Behold the great rally in Greek government bonds.

The yield on Greece’s most traded 10-year bond has hit its lowest since the country underwent a private sector bond restructuring nearly five years ago as investors bet Athens’ latest bailout breakthrough can finally pave the way for the start of its economic recovery.

Greece’s benchmark yield, a barometer for the markets’ take on the state of the country after nearly €350bn of bailouts, has slipped five basis points (0.05 percentage points) to a fresh low of 5.49 per cent today.

The 10-year debt has rallied impressively over the last 12 months when the yield was nearly 9 per cent and creditors wrangled over the terms of the country’s debt relief measures. It peaked at 27 per cent back in June 2012.

Greece’s debt market is unlike any other in the eurozone, as most of the country’s outstanding bonds are in the ownership of its creditors in the EU.

Private sector bondholders were forced to undergo a “haircut” on their assets back in 2012, when Greece’s underwent the biggest sovereign debt restructuring in history as part of the country’s second bailout deal.

Having been shut out of international markets since its crisis erupted in 2009, Greece tentatively returned to issuing debt with a €3bn 10-year bond back in 2014. The left-wing government is now increasingly hopeful it can tap investor demand once its current €86bn bailout expires in 2018.

Greek debt still offers investors a juicy return in a world where eurozone yields have been driven to record lows during two years of the European Central Bank’s stimulus measures.

Bondholders will have taken cheer in the latest developments from the country’s bailout talks last week, when Syriza managed to legislate for the reforms it needs to unlock around €6bn in rescue loans this summer. Eurozone finance ministers are likely to approve the disbursal when they meet on May 22.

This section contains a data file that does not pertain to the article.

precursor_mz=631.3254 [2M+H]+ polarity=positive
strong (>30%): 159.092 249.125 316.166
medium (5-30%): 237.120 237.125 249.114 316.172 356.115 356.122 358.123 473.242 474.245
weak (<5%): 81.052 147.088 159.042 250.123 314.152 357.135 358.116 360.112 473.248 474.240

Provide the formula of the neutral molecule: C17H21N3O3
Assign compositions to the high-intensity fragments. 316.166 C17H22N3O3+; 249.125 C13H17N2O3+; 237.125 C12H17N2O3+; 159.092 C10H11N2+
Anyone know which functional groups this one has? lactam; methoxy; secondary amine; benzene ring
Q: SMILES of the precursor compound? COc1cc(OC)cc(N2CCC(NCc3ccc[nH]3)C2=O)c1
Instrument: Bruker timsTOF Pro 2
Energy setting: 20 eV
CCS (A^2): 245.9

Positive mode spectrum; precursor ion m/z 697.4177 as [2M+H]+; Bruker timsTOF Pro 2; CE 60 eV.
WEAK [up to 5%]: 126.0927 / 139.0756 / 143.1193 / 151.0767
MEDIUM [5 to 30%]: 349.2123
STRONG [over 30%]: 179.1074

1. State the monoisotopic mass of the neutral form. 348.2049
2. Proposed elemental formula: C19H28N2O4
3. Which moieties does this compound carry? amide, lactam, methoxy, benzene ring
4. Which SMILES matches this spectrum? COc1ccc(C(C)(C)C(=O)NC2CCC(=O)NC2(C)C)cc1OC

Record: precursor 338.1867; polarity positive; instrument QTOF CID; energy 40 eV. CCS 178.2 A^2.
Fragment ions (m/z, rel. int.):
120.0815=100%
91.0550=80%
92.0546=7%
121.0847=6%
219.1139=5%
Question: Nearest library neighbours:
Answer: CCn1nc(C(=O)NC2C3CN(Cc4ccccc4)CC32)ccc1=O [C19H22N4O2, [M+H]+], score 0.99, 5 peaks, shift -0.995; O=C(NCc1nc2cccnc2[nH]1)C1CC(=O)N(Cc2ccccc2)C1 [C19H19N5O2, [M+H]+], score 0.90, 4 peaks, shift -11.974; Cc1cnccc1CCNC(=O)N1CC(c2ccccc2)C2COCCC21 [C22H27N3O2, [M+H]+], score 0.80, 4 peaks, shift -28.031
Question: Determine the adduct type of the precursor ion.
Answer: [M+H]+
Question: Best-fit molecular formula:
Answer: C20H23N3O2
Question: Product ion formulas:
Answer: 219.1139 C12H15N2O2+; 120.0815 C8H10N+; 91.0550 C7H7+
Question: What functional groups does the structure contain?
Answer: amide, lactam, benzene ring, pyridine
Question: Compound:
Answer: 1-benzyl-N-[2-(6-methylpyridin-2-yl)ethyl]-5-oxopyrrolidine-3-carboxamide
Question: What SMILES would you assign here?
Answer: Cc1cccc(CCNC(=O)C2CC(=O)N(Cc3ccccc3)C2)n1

Brussels and the International Monetary Fund will be hoping the progress will finally kickstart the economy after growth slipped back into reverse at the end of last year.

Quarterly GDP shrank an unexpected 1.2 per cent in the three months to the end of December, while the country’s unemployment rate has remained stubbornly high at 23 per cent.

Although falling yields will have little material impact on the cost of servicing the country’s debt burden, the brighter outlook for Greek assets will encourage creditors that the country can make a full return to the bond markets.

Prime minister Alexis Tsipras has promised Greece will seek to “immediately” begin issuing debt after its rescue deal expires in August 2018.

Read more: FT Alphaville’s Matt Klein on the epic GGB rally

Get alerts on Capital markets when a new story is published

Copyright The Financial Times Limited 2020. All rights reserved.
Reuse this content (opens in new window)

Comments have not been enabled for this article.

Follow the topics in this article